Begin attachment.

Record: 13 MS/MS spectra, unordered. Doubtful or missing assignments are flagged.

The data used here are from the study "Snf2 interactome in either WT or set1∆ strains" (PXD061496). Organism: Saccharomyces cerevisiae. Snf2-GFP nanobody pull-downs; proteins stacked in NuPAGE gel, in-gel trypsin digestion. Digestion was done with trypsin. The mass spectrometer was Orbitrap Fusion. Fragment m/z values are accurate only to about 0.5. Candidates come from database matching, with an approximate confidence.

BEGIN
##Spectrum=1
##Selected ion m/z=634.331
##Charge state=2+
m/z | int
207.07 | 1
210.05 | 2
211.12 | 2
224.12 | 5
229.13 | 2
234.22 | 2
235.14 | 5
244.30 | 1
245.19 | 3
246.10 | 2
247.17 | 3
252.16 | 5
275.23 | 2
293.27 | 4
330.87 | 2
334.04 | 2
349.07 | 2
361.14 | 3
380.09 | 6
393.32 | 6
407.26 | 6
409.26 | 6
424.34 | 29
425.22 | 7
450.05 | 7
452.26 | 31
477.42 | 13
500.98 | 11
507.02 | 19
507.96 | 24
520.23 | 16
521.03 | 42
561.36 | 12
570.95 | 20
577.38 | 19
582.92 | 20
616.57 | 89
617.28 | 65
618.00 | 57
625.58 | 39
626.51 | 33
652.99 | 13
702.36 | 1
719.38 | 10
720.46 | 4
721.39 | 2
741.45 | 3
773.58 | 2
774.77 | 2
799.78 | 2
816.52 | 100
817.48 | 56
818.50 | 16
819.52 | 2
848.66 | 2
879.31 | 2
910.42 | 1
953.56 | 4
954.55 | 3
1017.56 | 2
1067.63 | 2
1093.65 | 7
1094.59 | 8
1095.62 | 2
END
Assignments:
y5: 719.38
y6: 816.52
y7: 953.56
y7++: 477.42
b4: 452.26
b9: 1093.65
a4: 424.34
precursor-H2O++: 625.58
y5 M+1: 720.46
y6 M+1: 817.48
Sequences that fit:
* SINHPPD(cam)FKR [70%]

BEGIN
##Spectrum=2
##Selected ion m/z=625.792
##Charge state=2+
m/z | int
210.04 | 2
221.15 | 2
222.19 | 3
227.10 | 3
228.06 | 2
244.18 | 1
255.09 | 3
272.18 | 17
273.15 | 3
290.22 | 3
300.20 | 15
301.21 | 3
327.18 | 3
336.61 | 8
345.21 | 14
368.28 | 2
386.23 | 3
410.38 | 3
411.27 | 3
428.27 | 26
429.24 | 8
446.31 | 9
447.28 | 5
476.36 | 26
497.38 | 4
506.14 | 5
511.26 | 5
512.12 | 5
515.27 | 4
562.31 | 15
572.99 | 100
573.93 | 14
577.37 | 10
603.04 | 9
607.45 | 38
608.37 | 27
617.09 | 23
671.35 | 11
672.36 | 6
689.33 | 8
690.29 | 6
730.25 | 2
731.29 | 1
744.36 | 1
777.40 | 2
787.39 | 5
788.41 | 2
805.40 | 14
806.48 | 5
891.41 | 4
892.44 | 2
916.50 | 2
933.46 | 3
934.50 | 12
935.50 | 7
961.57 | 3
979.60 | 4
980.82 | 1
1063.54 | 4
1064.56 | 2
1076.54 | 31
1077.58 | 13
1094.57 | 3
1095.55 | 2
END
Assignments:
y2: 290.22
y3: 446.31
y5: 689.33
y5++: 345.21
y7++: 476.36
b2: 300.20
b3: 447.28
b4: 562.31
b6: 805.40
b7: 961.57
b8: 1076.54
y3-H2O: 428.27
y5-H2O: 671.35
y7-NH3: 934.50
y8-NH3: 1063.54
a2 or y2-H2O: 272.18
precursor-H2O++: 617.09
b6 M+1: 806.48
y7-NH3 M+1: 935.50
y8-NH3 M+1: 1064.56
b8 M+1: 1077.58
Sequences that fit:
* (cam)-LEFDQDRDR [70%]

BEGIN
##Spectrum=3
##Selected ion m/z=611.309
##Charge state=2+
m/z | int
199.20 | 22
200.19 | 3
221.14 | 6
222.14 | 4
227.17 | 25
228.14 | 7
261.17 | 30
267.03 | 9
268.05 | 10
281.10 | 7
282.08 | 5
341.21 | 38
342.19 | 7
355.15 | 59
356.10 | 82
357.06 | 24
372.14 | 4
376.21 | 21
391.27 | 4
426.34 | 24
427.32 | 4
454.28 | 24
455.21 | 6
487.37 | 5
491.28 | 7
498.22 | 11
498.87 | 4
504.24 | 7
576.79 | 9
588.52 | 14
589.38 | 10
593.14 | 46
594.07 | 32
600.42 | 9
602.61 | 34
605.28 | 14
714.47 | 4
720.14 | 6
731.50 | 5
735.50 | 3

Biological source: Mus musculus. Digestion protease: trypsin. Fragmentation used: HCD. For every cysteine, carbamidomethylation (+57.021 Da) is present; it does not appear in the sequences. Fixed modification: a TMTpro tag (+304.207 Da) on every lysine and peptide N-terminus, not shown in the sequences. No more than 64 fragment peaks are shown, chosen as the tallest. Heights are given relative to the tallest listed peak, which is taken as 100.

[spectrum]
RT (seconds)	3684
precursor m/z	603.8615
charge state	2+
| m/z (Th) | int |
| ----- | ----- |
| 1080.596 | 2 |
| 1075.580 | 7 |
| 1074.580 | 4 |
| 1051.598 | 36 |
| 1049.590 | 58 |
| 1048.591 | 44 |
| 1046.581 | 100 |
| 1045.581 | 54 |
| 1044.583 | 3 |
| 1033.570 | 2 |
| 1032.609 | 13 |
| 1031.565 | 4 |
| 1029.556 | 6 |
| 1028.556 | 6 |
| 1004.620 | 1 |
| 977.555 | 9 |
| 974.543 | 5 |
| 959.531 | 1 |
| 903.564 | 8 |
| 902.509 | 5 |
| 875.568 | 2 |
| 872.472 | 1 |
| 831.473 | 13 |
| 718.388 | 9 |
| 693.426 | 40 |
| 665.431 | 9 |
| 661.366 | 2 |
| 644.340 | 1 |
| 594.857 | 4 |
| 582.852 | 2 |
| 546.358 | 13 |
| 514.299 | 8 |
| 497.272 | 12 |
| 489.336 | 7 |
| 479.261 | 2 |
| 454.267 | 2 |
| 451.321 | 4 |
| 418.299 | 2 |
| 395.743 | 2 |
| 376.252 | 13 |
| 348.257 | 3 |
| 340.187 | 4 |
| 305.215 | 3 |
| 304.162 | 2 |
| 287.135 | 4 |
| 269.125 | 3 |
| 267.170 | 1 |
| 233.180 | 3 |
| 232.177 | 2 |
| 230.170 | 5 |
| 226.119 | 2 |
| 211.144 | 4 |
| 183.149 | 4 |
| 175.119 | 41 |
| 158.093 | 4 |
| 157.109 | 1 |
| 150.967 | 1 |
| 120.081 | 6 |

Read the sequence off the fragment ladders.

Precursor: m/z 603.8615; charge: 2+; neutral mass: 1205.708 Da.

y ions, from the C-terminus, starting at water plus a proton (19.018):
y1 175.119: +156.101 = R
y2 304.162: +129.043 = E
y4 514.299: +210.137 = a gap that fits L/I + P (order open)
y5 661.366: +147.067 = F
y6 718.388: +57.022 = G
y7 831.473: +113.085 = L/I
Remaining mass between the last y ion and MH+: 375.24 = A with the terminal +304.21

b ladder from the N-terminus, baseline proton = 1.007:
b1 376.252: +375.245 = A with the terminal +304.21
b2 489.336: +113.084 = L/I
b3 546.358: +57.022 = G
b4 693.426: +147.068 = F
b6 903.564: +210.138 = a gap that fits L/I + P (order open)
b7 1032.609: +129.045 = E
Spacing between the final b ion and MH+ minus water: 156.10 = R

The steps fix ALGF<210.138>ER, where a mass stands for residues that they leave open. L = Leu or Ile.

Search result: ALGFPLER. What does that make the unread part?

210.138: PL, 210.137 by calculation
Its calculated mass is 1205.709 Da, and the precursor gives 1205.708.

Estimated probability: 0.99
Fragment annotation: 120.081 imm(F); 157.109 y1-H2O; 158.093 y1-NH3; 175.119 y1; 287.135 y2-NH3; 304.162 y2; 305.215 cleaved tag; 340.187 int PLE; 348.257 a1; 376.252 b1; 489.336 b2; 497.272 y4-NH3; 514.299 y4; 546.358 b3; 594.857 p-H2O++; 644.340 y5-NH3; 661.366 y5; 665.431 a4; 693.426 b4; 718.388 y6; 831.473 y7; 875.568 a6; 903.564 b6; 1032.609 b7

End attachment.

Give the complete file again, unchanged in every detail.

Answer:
Record: 13 MS/MS spectra, unordered. Doubtful or missing assignments are flagged.

The data used here are from the study "Snf2 interactome in either WT or set1∆ strains" (PXD061496). Organism: Saccharomyces cerevisiae. Snf2-GFP nanobody pull-downs; proteins stacked in NuPAGE gel, in-gel trypsin digestion. Digestion was done with trypsin. The mass spectrometer was Orbitrap Fusion. Fragment m/z values are accurate only to about 0.5. Candidates come from database matching, with an approximate confidence.

BEGIN
##Spectrum=1
##Selected ion m/z=634.331
##Charge state=2+
m/z | int
207.07 | 1
210.05 | 2
211.12 | 2
224.12 | 5
229.13 | 2
234.22 | 2
235.14 | 5
244.30 | 1
245.19 | 3
246.10 | 2
247.17 | 3
252.16 | 5
275.23 | 2
293.27 | 4
330.87 | 2
334.04 | 2
349.07 | 2
361.14 | 3
380.09 | 6
393.32 | 6
407.26 | 6
409.26 | 6
424.34 | 29
425.22 | 7
450.05 | 7
452.26 | 31
477.42 | 13
500.98 | 11
507.02 | 19
507.96 | 24
520.23 | 16
521.03 | 42
561.36 | 12
570.95 | 20
577.38 | 19
582.92 | 20
616.57 | 89
617.28 | 65
618.00 | 57
625.58 | 39
626.51 | 33
652.99 | 13
702.36 | 1
719.38 | 10
720.46 | 4
721.39 | 2
741.45 | 3
773.58 | 2
774.77 | 2
799.78 | 2
816.52 | 100
817.48 | 56
818.50 | 16
819.52 | 2
848.66 | 2
879.31 | 2
910.42 | 1
953.56 | 4
954.55 | 3
1017.56 | 2
1067.63 | 2
1093.65 | 7
1094.59 | 8
1095.62 | 2
END
Assignments:
y5: 719.38
y6: 816.52
y7: 953.56
y7++: 477.42
b4: 452.26
b9: 1093.65
a4: 424.34
precursor-H2O++: 625.58
y5 M+1: 720.46
y6 M+1: 817.48
Sequences that fit:
* SINHPPD(cam)FKR [70%]

BEGIN
##Spectrum=2
##Selected ion m/z=625.792
##Charge state=2+
m/z | int
210.04 | 2
221.15 | 2
222.19 | 3
227.10 | 3
228.06 | 2
244.18 | 1
255.09 | 3
272.18 | 17
273.15 | 3
290.22 | 3
300.20 | 15
301.21 | 3
327.18 | 3
336.61 | 8
345.21 | 14
368.28 | 2
386.23 | 3
410.38 | 3
411.27 | 3
428.27 | 26
429.24 | 8
446.31 | 9
447.28 | 5
476.36 | 26
497.38 | 4
506.14 | 5
511.26 | 5
512.12 | 5
515.27 | 4
562.31 | 15
572.99 | 100
573.93 | 14
577.37 | 10
603.04 | 9
607.45 | 38
608.37 | 27
617.09 | 23
671.35 | 11
672.36 | 6
689.33 | 8
690.29 | 6
730.25 | 2
731.29 | 1
744.36 | 1
777.40 | 2
787.39 | 5
788.41 | 2
805.40 | 14
806.48 | 5
891.41 | 4
892.44 | 2
916.50 | 2
933.46 | 3
934.50 | 12
935.50 | 7
961.57 | 3
979.60 | 4
980.82 | 1
1063.54 | 4
1064.56 | 2
1076.54 | 31
1077.58 | 13
1094.57 | 3
1095.55 | 2
END
Assignments:
y2: 290.22
y3: 446.31
y5: 689.33
y5++: 345.21
y7++: 476.36
b2: 300.20
b3: 447.28
b4: 562.31
b6: 805.40
b7: 961.57
b8: 1076.54
y3-H2O: 428.27
y5-H2O: 671.35
y7-NH3: 934.50
y8-NH3: 1063.54
a2 or y2-H2O: 272.18
precursor-H2O++: 617.09
b6 M+1: 806.48
y7-NH3 M+1: 935.50
y8-NH3 M+1: 1064.56
b8 M+1: 1077.58
Sequences that fit:
* (cam)-LEFDQDRDR [70%]

BEGIN
##Spectrum=3
##Selected ion m/z=611.309
##Charge state=2+
m/z | int
199.20 | 22
200.19 | 3
221.14 | 6
222.14 | 4
227.17 | 25
228.14 | 7
261.17 | 30
267.03 | 9
268.05 | 10
281.10 | 7
282.08 | 5
341.21 | 38
342.19 | 7
355.15 | 59
356.10 | 82
357.06 | 24
372.14 | 4
376.21 | 21
391.27 | 4
426.34 | 24
427.32 | 4
454.28 | 24
455.21 | 6
487.37 | 5
491.28 | 7
498.22 | 11
498.87 | 4
504.24 | 7
576.79 | 9
588.52 | 14
589.38 | 10
593.14 | 46
594.07 | 32
600.42 | 9
602.61 | 34
605.28 | 14
714.47 | 4
720.14 | 6
731.50 | 5
735.50 | 3

Biological source: Mus musculus. Digestion protease: trypsin. Fragmentation used: HCD. For every cysteine, carbamidomethylation (+57.021 Da) is present; it does not appear in the sequences. Fixed modification: a TMTpro tag (+304.207 Da) on every lysine and peptide N-terminus, not shown in the sequences. No more than 64 fragment peaks are shown, chosen as the tallest. Heights are given relative to the tallest listed peak, which is taken as 100.

[spectrum]
RT (seconds)	3684
precursor m/z	603.8615
charge state	2+
| m/z (Th) | int |
| ----- | ----- |
| 1080.596 | 2 |
| 1075.580 | 7 |
| 1074.580 | 4 |
| 1051.598 | 36 |
| 1049.590 | 58 |
| 1048.591 | 44 |
| 1046.581 | 100 |
| 1045.581 | 54 |
| 1044.583 | 3 |
| 1033.570 | 2 |
| 1032.609 | 13 |
| 1031.565 | 4 |
| 1029.556 | 6 |
| 1028.556 | 6 |
| 1004.620 | 1 |
| 977.555 | 9 |
| 974.543 | 5 |
| 959.531 | 1 |
| 903.564 | 8 |
| 902.509 | 5 |
| 875.568 | 2 |
| 872.472 | 1 |
| 831.473 | 13 |
| 718.388 | 9 |
| 693.426 | 40 |
| 665.431 | 9 |
| 661.366 | 2 |
| 644.340 | 1 |
| 594.857 | 4 |
| 582.852 | 2 |
| 546.358 | 13 |
| 514.299 | 8 |
| 497.272 | 12 |
| 489.336 | 7 |
| 479.261 | 2 |
| 454.267 | 2 |
| 451.321 | 4 |
| 418.299 | 2 |
| 395.743 | 2 |
| 376.252 | 13 |
| 348.257 | 3 |
| 340.187 | 4 |
| 305.215 | 3 |
| 304.162 | 2 |
| 287.135 | 4 |
| 269.125 | 3 |
| 267.170 | 1 |
| 233.180 | 3 |
| 232.177 | 2 |
| 230.170 | 5 |
| 226.119 | 2 |
| 211.144 | 4 |
| 183.149 | 4 |
| 175.119 | 41 |
| 158.093 | 4 |
| 157.109 | 1 |
| 150.967 | 1 |
| 120.081 | 6 |

Read the sequence off the fragment ladders.

Precursor: m/z 603.8615; charge: 2+; neutral mass: 1205.708 Da.

y ions, from the C-terminus, starting at water plus a proton (19.018):
y1 175.119: +156.101 = R
y2 304.162: +129.043 = E
y4 514.299: +210.137 = a gap that fits L/I + P (order open)
y5 661.366: +147.067 = F
y6 718.388: +57.022 = G
y7 831.473: +113.085 = L/I
Remaining mass between the last y ion and MH+: 375.24 = A with the terminal +304.21

b ladder from the N-terminus, baseline proton = 1.007:
b1 376.252: +375.245 = A with the terminal +304.21
b2 489.336: +113.084 = L/I
b3 546.358: +57.022 = G
b4 693.426: +147.068 = F
b6 903.564: +210.138 = a gap that fits L/I + P (order open)
b7 1032.609: +129.045 = E
Spacing between the final b ion and MH+ minus water: 156.10 = R

The steps fix ALGF<210.138>ER, where a mass stands for residues that they leave open. L = Leu or Ile.

Search result: ALGFPLER. What does that make the unread part?

210.138: PL, 210.137 by calculation
Its calculated mass is 1205.709 Da, and the precursor gives 1205.708.

Estimated probability: 0.99
Fragment annotation: 120.081 imm(F); 157.109 y1-H2O; 158.093 y1-NH3; 175.119 y1; 287.135 y2-NH3; 304.162 y2; 305.215 cleaved tag; 340.187 int PLE; 348.257 a1; 376.252 b1; 489.336 b2; 497.272 y4-NH3; 514.299 y4; 546.358 b3; 594.857 p-H2O++; 644.340 y5-NH3; 661.366 y5; 665.431 a4; 693.426 b4; 718.388 y6; 831.473 y7; 875.568 a6; 903.564 b6; 1032.609 b7